Emerson team wins big at "Sundance of video games"
June 24, 2011
June 24, 2011
Participatory Chinatown, a video game co-created by a team from Emerson, was recently awarded Best Direct Impact Game of 2011 by the Games for Change Festival in New York City. Often referred to as the “Sundance of video games,” the festival is an annual gathering of the world’s top game designers, scholars, and developers.
The award, given by a panel of industry professionals, recognized Participatory Chinatown as a project whose gameplay produced a profound, direct impact on players. In the case of Participatory Chinatown, residents from Boston’s Chinatown community gathered and played the game as part of a 2010 master planning process.
“We are truly honored to receive this award from Games for Change,” said Associate Professor of Visual and Media Arts Eric Gordon, co-principal investigator of the project. “So often the focus is on the negative aspects of games, but our project demonstrated that, if carefully designed, games can be a compelling vehicle for social change.”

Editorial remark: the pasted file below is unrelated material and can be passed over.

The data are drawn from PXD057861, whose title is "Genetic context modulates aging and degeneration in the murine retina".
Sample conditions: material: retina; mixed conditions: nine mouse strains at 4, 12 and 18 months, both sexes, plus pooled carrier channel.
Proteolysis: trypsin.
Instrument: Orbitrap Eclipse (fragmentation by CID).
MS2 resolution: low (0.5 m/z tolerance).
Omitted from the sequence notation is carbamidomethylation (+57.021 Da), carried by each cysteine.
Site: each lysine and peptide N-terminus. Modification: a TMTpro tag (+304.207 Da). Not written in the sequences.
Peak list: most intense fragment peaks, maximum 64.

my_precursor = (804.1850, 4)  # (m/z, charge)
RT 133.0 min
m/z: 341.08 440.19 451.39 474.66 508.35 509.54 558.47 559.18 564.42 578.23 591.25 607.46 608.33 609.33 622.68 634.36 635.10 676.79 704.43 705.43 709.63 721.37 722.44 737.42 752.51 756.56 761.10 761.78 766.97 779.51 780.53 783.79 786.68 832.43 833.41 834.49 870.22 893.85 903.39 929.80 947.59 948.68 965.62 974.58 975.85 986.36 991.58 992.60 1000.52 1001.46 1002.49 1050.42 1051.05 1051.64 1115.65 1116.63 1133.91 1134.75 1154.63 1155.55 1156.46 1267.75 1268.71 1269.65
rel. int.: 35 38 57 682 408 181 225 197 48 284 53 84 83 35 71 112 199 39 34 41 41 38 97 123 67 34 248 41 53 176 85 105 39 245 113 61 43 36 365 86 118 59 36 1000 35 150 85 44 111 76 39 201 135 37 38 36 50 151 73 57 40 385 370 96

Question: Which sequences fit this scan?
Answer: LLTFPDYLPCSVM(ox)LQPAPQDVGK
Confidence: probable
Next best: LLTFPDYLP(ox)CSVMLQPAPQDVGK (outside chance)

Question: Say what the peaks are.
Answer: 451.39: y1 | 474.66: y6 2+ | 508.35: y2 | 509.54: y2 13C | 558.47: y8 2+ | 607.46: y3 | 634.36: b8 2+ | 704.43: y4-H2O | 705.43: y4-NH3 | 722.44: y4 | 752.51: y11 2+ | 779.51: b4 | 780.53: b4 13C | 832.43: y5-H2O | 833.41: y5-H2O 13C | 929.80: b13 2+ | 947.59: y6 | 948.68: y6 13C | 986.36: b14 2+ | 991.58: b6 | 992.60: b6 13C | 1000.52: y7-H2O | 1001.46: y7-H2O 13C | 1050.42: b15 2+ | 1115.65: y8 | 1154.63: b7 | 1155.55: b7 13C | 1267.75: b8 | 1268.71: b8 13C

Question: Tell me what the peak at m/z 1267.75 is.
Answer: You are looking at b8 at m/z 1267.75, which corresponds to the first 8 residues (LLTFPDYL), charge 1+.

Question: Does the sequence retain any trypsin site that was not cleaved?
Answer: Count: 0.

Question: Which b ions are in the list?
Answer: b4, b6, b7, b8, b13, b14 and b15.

The game’s development was made possible by a grant from the John T. and Catherine D. MacArthur Foundation, and involved collaboration among four local institutions: the Engagement Game Lab at Emerson College, the Asian Community Development Corporation, the Metropolitan Area Planning Council, and Muzzy Lane Software. About 100 residents attended the game meetings in May 2010, and 18 youth from Asian CDC’s A-VOYCE program assisted in creating the game.
Steven Schirra, an Emerson researcher and collaborator on the project, accepted the award on the team’s behalf at New York University’s Skirball Center on June 22. “I felt like I was at the Academy Awards or something,” said Schirra. “All of the big names in serious game design were there, and I’m so happy that the hard work of our team—and the residents of Chinatown—was recognized at the ceremony.”
The Engagement Game Lab is a research lab at Emerson focused on the development and study of games and social media to enhance urban civic life. For more information, visit www.engagementgamelab.org.